Fifty years ago, an overseas study program launched at La Sierra University when a group of 25 daring students crossed the country and an ocean to learn the French language in France.
First called La Sierra College Overseas, the Adventist Colleges Abroad program is now based in Washington, D.C., and has grown since its inception in 1962 to involve Adventist college and university students throughout North America. Courses are offered in 10 languages in 13 countries. All told, about 20,000 students from around the continent have participated in ACA over the years.
Members of that first adventurous student group were recently honored for their pioneering efforts. La Sierra’s alumni weekend, held April 19-21, celebrated the Adventist Colleges Abroad program and recognized La Sierra alums and LSC Overseas participants Tom Smith, class of 1963, and Ione Brunt, attended 1964. “Don’t we owe a bit of gratitude to these people who were willing to break new ground?” said La Sierra University President Randal Wisbey during a Friday evening banquet.
Smith was also recognized with an Honored Alumnus Award for his role in developing the ACA program and leading its expansion after it moved to the North American Division in 1970. He later worked at La Sierra as registrar and director of enrollment services.
In 1962, the initial group of 22 La Sierra students, including Smith and Brunt, and three others from Pacific Union College faced an arduous journey to reach their home for the next nine months — an Adventist college, Collonges-sous-Saléve, France, in the mountainside village of Saléve overlooking Geneva, Switzerland. Before they could sail to France from New York City, they first had to traverse the United States, a harrowing adventure in its own right.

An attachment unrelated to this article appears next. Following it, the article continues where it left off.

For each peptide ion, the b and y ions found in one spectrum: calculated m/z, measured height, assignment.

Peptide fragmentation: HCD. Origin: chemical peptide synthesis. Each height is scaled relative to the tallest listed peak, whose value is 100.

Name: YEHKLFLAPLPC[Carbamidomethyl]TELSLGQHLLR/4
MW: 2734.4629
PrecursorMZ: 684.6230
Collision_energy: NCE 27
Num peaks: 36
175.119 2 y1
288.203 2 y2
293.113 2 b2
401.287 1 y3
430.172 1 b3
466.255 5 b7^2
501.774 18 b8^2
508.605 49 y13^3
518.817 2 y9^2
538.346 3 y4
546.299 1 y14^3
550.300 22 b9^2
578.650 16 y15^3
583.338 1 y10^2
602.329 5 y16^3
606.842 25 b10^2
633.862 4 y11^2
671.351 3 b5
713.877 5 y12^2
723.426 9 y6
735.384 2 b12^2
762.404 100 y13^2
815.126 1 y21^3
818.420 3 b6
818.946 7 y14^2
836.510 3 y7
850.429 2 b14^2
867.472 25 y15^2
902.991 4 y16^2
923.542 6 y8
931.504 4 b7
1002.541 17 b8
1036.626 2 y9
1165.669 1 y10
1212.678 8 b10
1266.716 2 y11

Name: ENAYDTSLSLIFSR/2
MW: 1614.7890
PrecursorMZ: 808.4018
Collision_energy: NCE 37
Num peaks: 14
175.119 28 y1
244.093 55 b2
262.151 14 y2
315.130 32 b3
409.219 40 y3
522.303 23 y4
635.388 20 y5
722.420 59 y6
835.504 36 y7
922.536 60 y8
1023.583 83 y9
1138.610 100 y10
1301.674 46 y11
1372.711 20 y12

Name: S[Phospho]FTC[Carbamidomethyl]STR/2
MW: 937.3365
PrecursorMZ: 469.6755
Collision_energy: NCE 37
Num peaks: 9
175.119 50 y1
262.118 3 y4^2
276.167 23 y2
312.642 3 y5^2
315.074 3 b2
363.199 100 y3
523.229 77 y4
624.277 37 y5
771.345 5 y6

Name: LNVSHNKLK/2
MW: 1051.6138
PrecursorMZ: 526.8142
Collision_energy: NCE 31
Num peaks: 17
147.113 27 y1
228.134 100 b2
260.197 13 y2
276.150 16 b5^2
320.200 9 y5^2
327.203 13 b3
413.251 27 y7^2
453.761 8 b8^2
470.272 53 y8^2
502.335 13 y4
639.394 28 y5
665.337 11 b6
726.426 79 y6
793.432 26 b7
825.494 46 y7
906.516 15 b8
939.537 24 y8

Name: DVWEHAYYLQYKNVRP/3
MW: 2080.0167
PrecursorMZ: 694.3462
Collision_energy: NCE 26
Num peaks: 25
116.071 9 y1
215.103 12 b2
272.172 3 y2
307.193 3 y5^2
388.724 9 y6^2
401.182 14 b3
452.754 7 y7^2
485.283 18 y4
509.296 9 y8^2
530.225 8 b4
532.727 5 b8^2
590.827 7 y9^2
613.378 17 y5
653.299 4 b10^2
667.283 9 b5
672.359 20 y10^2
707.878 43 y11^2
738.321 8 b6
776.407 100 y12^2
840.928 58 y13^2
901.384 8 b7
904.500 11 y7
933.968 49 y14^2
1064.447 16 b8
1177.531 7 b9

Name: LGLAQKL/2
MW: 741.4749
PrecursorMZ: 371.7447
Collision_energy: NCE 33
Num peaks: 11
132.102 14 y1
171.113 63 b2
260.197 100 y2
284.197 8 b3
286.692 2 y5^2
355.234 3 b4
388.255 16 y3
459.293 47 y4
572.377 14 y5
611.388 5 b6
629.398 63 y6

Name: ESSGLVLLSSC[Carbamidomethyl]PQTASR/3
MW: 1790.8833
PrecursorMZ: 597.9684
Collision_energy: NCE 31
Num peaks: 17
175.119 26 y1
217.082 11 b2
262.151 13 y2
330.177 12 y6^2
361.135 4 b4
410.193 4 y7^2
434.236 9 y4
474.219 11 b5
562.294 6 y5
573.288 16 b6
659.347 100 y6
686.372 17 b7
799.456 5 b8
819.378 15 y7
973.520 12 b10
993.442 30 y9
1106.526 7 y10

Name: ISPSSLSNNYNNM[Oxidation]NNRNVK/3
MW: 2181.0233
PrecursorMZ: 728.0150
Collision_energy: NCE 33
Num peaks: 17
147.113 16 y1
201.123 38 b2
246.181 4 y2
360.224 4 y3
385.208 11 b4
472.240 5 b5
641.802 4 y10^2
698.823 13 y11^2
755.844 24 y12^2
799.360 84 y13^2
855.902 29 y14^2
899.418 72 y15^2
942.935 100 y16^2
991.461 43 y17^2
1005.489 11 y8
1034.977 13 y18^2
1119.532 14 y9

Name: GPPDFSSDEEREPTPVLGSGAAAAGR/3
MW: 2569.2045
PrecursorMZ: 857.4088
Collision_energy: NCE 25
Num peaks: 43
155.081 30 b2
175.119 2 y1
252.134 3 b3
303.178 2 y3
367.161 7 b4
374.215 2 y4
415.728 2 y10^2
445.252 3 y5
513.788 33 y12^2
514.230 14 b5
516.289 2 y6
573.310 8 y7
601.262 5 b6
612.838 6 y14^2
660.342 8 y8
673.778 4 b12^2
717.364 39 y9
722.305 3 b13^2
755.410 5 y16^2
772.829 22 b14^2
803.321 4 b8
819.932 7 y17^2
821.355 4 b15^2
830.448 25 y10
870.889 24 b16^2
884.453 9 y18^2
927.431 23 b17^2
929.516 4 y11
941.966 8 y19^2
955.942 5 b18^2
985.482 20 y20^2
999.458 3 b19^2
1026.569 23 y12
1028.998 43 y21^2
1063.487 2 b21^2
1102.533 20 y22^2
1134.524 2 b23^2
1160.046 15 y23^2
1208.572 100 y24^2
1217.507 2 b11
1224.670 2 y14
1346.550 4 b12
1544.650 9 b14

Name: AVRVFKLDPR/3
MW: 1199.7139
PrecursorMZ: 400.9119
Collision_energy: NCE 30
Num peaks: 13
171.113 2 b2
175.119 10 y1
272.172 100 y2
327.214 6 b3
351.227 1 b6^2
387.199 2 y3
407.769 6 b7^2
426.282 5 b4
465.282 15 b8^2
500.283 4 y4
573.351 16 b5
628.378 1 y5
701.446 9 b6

Once in France, the group, led by faculty sponsor and music professor John T. Hamilton and his wife, Arlene, enjoyed a cornucopia of cultural experiences while enduring record cold and snow. They traveled the European continent during school breaks and met Princess Grace in Monaco, visited the famed Louvre museum in Paris and attended a Christmas Eve performance of “Silent Night” in Austria’s Franz Gruber chapel named for the composer of the much-loved Christmas carol. Students also received an education in manual labor. They cleaned animal stalls in the college dairy barn, herded cows and washed dishes. (A full account of the first ACA group and an historical background of the program is available in the Spring 2012 edition of La Sierra University Magazine.)
On April 20 during alumni weekend, La Sierra held a reunion for Adventist Colleges Abroad alums with special guest Odette Ferreira, the ACA director for the North American Division. La Sierra ACA students recited Scripture in several languages, and former ACA students described the impact of the program on their lives.
“I look back at my time with ACA as one of the best times of my life,” said Jonathan Davidson, a 2012 business graduate and former ACA participant who took Spanish language classes in Sagunto, Spain, in fall quarter 2011. “I made lifelong friendships and was inspired by great professors.”
Smith recounted with humor the struggles he and other students faced in taking that first trip to study overseas and the strength they found in each other and in God. “You’re never by yourself. You’re always part of a group,” said Smith to the alumni audience. “And the biggest part of the group is up there,” he said, pointing skyward.
Between the start of the school year last fall and this spring, a total of 46 La Sierra University students have studied abroad or are currently doing so in Spain, Japan, Italy, Argentina, France and Brazil.